Disabled people have long been ignored by the fashion industry, but it’s high time for reform, argues Sinéad Burke.
Read More The Future is Downloadable Fashion
Last week at the Business of Fashion's annual live streamed conference VOICES, Irish academic and activist Sinéad Burke gave an astonishing speech urging the fashion industry to take notice of the differently abled, and realise that just because someone's not the size of a mannequin, it doesn't mean they don't share the same love for fashion and the desire to dress well and invest in their favourite brands.
“I have spent my whole life trying to convince the world that I am intelligent, articulate, professional and an adult. And yet the fashion industry, unintentionally or not, does the exact opposite by what it offers.” - Sinéad Burke
Sinéad talked openly from her heart about her own experience in the fashion world as a little person. Trying to find flattering and on-trend clothing that isn't childlike is an endless struggle when you stand at only 105cm tall, but have an unusally curvaceous figure.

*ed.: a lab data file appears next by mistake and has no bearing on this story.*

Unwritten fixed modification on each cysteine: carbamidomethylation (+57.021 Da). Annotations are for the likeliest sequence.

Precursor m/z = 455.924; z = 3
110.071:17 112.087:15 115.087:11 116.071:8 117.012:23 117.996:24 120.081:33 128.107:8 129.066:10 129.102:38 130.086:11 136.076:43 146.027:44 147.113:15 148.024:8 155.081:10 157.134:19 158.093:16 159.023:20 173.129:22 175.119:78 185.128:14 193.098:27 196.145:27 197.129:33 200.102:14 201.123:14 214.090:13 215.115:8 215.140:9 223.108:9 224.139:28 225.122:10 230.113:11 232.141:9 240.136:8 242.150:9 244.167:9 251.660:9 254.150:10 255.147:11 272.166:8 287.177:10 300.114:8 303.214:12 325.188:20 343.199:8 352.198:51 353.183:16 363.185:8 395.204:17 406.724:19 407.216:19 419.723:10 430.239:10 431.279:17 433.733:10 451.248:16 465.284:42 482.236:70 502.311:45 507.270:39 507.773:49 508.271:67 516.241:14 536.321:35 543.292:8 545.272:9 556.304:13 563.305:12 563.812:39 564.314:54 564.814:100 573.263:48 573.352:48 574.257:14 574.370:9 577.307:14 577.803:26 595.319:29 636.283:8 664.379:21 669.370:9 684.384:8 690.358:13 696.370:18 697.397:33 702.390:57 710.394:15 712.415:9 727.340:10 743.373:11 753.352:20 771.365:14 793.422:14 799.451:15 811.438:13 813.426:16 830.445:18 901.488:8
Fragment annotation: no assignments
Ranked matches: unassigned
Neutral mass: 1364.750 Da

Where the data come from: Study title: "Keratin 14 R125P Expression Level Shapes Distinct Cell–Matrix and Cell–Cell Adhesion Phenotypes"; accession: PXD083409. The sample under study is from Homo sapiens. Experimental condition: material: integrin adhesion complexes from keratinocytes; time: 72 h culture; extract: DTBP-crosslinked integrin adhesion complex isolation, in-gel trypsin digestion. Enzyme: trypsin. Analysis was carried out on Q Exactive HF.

She is acutely aware of details that are practically invisible to many of us. The fashion world -- from the height of a lock on a fitting room door or a store tillpoint, to the limited range of available shoe sizes -- often inhibits her ability to do things for herself. Here she reveals the huge cohort of people that the industry is not designing for, or even considering.
“In an attempt to be inclusive, we can actually be exclusive by saying that this section is for plus-size people, and this is adaptive for the disabled market, or this is for the elderly market. Why is not possible to just have a fashion industry that caters to the different spectrum of abilities that exists within society?” - Sinéad Burke
In this new speech, the writer goes beyond her previous TED talk 'Why design should include everyone', and demands of the high-profile industry audience at BoF Voices to consider her plea and learn to adapt.
Watch 'Designing for Disability here, and let us know what you think.